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3 simple reasons to move to Baldwin County: Education, Business, and Lifestyle3>
Mar 7, 2019
We decided to dedicate this week’s blog post to our very own Baldwin County as a guide for those who are considering relocating to this beautiful coastal part of Alabama. Baldwin County is centrally located between two major cities: Mobile, Alabama and Pensacola, Florida, both important hubs connecting to the rest of the country via Port of Mobile, Pensacola International Airport, and Mobile Regional Airports.
Since 2000, Baldwin County has experienced a 30% growth in population. The county expects to continue this increase at a 3% rate annually. For a lot people, the reason for this migration is Baldwin County’s beautiful white sandy beaches, warm climate, and its Southern charm. Baldwin County continues to be one of top places to live as a retiree and Alabama’s #1 destination for tourism, but it has become a prospering place for a lot of people as well. For more information check out these fun facts about life and culture in Alabama.
As shown by 14% growth in public school enrollment, families have been increasingly choosing Baldwin County as a place to raise their children thanks to its prospering economy and good education opportunities. If you are a young couple looking for a new place to raise your family, the quality of public schools is probably one of the most important factors while making that decision. According to the nonprofit GreatSchools’ ratings, Baldwin County obtained a high rating in standardized test scores compared to the rest of the country.
30,000 kids out of a population of 200,000 currently go to the K-12 schools in Baldwin County. Baldwin County public schools spend $9,017 per student and there are about 15 students per teacher.The high school graduation rate is 84%, and 88% of all Baldwin County residents have a high school diploma or higher.
Baldwin County Public Schools invest in state of the art classroom technology. The local school system in Fairhope (where Truland Homes have a number of communities) is one of 15 school districts in the country to earn a “Magna” award from the American School Board Journal in 2007 for its progress in classroom technology. Furthermore, the county has 7 universities and 9 community colleges within a proximity of 50 miles.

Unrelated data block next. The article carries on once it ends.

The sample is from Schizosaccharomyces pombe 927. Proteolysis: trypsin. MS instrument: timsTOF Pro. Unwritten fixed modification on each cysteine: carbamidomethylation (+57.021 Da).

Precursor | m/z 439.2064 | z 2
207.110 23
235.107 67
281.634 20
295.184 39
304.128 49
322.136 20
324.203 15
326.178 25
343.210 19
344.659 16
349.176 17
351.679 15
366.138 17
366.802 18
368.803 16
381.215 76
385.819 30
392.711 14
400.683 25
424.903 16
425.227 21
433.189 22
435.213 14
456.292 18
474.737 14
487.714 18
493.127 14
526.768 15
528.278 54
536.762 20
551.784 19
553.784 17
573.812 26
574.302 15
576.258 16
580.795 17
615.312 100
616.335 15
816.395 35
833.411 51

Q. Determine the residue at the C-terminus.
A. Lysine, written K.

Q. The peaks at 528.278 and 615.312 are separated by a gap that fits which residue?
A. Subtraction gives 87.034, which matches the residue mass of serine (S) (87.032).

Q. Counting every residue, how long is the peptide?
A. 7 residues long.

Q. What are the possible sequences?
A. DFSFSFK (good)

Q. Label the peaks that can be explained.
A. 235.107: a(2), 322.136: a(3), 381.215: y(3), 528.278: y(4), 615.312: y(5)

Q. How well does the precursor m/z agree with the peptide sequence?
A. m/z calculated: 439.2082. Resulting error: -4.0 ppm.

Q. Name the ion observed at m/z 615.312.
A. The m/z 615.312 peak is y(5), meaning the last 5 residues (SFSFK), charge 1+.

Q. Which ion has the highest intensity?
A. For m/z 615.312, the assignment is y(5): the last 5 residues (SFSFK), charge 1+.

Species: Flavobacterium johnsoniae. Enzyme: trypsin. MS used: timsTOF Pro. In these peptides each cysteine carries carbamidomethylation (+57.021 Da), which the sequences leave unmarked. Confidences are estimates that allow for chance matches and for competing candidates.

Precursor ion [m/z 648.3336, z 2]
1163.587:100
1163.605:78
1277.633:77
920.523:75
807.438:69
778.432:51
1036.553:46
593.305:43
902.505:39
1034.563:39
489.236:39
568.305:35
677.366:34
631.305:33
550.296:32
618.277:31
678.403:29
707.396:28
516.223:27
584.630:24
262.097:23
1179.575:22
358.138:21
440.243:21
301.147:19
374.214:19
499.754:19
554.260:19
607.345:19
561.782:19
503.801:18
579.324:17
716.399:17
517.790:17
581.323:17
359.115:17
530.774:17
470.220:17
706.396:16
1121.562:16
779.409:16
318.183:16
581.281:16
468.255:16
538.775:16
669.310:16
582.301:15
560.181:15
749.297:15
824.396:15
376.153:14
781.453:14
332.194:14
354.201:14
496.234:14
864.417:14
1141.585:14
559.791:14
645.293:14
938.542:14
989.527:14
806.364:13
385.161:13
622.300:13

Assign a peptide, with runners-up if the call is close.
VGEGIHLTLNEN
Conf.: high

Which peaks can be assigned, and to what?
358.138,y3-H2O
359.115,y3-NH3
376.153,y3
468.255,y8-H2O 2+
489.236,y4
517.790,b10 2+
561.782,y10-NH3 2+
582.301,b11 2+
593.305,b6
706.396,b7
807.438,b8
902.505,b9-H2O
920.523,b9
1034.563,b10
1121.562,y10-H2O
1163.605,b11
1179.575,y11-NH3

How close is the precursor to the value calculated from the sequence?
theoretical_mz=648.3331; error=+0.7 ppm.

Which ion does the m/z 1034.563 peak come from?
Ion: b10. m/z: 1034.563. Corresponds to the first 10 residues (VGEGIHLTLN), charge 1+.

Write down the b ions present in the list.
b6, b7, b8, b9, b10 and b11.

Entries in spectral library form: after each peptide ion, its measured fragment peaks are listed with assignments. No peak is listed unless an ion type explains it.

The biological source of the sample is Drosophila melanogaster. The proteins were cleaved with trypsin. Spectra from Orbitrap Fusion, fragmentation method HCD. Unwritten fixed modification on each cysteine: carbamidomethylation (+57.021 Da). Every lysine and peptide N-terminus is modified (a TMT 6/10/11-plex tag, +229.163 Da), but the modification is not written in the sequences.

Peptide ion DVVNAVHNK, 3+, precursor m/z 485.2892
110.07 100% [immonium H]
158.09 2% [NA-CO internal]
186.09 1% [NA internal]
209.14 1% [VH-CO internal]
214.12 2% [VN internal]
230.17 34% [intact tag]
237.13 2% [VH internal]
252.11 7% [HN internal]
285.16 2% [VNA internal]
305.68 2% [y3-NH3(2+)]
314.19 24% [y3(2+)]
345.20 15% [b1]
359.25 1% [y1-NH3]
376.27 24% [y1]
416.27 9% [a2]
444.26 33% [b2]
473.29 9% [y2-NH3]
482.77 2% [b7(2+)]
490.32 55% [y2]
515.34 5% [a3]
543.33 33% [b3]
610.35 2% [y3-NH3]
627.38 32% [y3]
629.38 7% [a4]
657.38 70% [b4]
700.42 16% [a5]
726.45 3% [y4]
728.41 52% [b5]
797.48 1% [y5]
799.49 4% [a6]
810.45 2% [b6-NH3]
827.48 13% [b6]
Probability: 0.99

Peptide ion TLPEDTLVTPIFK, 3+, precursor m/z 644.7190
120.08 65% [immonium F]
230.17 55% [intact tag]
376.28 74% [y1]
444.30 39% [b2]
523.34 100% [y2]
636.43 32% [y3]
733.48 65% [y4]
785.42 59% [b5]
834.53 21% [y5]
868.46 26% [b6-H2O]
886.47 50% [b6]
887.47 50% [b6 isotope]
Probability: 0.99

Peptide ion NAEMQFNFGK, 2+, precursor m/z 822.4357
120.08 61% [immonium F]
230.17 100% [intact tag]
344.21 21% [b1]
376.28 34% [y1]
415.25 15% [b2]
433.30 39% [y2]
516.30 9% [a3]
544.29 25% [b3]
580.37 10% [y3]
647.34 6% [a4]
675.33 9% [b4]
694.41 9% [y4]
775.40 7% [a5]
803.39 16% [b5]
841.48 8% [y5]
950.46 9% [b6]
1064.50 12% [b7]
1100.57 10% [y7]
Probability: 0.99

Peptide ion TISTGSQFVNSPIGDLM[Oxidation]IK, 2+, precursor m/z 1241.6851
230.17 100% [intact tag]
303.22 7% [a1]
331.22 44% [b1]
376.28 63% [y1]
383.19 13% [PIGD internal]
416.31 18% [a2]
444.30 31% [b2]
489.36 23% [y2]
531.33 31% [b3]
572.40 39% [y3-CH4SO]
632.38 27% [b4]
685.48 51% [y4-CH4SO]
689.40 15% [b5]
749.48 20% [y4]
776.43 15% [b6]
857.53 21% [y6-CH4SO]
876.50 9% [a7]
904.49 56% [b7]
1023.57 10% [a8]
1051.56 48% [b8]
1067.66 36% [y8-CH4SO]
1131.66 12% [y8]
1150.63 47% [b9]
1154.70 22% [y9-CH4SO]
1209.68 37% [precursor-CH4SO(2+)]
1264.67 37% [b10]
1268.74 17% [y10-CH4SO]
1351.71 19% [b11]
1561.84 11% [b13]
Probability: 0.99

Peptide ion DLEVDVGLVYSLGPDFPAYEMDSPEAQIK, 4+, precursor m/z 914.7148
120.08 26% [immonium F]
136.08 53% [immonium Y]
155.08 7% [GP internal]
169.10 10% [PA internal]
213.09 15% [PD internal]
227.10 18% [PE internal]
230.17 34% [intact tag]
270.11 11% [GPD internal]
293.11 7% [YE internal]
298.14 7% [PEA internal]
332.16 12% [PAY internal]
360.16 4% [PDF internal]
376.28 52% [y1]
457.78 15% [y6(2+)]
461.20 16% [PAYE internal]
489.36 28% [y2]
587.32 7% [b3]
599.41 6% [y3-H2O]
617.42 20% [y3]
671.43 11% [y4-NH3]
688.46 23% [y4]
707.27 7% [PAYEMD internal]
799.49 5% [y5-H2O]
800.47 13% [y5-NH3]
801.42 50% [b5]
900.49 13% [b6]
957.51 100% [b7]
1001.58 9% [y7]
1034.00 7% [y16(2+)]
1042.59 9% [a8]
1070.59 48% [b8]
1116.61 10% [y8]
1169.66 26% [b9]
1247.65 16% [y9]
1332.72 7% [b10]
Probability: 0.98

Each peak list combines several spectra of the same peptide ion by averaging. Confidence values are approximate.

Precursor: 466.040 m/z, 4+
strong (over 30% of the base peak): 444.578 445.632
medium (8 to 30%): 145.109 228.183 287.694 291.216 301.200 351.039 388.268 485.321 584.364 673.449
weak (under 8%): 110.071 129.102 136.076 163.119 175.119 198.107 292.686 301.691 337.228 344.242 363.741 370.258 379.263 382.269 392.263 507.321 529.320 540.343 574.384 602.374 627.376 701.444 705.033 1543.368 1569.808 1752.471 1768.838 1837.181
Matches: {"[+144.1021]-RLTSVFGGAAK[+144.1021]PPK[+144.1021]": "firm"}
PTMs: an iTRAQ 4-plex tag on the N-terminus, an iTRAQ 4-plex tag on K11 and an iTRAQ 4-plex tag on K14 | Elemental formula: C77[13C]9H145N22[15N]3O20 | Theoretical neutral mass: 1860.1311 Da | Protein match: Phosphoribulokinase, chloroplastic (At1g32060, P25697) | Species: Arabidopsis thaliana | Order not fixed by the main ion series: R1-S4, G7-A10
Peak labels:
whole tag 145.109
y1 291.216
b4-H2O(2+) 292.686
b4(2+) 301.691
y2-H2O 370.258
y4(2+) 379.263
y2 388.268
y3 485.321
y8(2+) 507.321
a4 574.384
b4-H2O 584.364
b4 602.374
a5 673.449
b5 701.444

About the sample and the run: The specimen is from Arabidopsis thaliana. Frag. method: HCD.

According to a Monsterjobs.com report, Baldwin County rated very high as having a cost of living well below the national average. Compared to the rest of the country, the cost of living in Baldwin County is 3.80% lower than the national average. Home values and monthly home costs, mortgage payments, real estate taxes, insurance costs, utilities, fuel and other bills all remain below the national average. The median home cost in Baldwin County is $159,400. Home value appreciation the last year has been 5.70 percent. Furthermore, home appreciation is up 5.7% in the last 12 months, which shows that it’s a good time to buy in Baldwin right now.
Although the cost of living is low, Baldwin County consistently ranks above the national average for quality of life. The EASI Quality of Life Index of Baldwin County is 178, compared to the U.S. average of 100.
According to the U.S. Census Bureau, Baldwin County ranked #12 among the fastest growing communities in the U.S. With the influx of people moving in to Baldwin County, there is a consistent growth on the business climate as well. While the job growth rate is observed to be 30% in the last 10 years, the unemployment rate is 4.9%, compared to the U.S. average of 5.5%. 91,168 people constitute the labor force of Baldwin County. And there has been a steady income growth over the last ten years. Among all the cities of Baldwin County, the Alabama Policy Institute named Fairhope the most business-friendly city in the state.